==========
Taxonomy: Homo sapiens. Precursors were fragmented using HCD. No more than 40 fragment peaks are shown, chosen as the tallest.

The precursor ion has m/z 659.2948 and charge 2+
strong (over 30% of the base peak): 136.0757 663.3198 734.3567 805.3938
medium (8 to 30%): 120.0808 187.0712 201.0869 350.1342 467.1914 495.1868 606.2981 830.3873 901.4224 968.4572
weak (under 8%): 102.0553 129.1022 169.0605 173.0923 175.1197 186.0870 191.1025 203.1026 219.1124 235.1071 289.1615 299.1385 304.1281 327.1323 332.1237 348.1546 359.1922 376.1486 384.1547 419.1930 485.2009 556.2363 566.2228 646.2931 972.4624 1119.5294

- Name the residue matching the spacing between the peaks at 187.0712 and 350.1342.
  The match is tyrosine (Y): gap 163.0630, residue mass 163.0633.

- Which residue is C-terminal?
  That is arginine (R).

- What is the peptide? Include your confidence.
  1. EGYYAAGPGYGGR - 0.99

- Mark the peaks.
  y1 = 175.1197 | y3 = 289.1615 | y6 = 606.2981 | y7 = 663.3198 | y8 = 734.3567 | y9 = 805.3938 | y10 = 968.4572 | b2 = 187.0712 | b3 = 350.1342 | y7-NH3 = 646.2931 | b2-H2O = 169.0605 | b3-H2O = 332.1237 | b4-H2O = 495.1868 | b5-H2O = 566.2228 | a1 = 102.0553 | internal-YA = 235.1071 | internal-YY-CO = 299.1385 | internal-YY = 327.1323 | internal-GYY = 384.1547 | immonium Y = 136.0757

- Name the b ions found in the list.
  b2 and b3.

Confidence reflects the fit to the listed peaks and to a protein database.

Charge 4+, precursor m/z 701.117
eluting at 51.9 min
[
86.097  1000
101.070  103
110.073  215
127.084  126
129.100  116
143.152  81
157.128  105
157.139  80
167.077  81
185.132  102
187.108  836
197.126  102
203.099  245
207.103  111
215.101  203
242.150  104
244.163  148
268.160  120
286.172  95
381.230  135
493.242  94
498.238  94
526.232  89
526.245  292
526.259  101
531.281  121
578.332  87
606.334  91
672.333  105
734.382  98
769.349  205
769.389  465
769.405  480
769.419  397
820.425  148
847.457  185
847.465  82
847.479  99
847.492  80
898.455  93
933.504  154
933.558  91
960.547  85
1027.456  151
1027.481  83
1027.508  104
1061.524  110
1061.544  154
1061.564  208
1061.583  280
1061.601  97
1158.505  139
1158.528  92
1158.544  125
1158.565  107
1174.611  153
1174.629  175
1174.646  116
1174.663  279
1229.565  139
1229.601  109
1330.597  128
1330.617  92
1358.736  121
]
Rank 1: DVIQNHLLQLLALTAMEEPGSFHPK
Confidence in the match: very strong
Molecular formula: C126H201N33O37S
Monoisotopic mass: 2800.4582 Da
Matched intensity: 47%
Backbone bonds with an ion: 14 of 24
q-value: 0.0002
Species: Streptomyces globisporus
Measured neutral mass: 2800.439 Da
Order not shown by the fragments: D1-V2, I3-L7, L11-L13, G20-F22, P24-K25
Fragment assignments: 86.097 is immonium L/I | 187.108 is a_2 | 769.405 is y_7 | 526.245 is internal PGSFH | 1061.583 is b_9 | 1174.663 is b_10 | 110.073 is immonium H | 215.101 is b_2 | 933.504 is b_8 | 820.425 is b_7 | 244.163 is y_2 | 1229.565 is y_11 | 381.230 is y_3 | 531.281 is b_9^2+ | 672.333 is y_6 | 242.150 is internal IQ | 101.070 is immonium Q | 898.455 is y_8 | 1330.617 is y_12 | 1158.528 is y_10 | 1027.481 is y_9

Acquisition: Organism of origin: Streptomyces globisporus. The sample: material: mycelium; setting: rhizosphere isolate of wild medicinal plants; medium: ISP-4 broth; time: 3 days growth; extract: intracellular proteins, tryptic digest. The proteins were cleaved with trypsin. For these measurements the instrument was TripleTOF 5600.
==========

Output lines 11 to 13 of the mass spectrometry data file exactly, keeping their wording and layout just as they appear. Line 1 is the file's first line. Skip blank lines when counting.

  1. EGYYAAGPGYGGR - 0.99

- Mark the peaks.
  y1 = 175.1197 | y3 = 289.1615 | y6 = 606.2981 | y7 = 663.3198 | y8 = 734.3567 | y9 = 805.3938 | y10 = 968.4572 | b2 = 187.0712 | b3 = 350.1342 | y7-NH3 = 646.2931 | b2-H2O = 169.0605 | b3-H2O = 332.1237 | b4-H2O = 495.1868 | b5-H2O = 566.2228 | a1 = 102.0553 | internal-YA = 235.1071 | internal-YY-CO = 299.1385 | internal-YY = 327.1323 | internal-GYY = 384.1547 | immonium Y = 136.0757